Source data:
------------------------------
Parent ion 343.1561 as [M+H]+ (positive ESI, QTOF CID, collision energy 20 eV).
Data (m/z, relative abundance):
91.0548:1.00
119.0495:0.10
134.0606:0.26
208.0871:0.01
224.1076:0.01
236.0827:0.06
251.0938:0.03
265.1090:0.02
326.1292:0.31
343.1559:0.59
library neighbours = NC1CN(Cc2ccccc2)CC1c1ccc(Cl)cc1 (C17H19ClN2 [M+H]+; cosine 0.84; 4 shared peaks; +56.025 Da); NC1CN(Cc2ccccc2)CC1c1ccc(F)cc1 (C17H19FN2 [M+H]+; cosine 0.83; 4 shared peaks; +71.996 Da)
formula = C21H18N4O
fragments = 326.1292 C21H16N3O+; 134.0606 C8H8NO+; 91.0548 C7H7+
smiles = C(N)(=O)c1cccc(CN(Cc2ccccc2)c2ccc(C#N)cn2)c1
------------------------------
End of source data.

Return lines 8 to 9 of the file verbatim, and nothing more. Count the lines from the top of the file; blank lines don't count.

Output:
236.0827:0.06
251.0938:0.03